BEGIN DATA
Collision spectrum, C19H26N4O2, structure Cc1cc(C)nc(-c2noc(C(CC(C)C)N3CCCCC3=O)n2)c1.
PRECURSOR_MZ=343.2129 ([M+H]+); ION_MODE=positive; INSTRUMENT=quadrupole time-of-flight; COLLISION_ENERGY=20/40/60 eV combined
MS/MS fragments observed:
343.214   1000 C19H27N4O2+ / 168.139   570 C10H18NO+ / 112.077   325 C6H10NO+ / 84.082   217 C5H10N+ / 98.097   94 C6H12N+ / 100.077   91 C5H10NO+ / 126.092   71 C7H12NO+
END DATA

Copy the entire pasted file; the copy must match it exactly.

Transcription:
Collision spectrum, C19H26N4O2, structure Cc1cc(C)nc(-c2noc(C(CC(C)C)N3CCCCC3=O)n2)c1.
PRECURSOR_MZ=343.2129 ([M+H]+); ION_MODE=positive; INSTRUMENT=quadrupole time-of-flight; COLLISION_ENERGY=20/40/60 eV combined
MS/MS fragments observed:
343.214   1000 C19H27N4O2+ / 168.139   570 C10H18NO+ / 112.077   325 C6H10NO+ / 84.082   217 C5H10N+ / 98.097   94 C6H12N+ / 100.077   91 C5H10NO+ / 126.092   71 C7H12NO+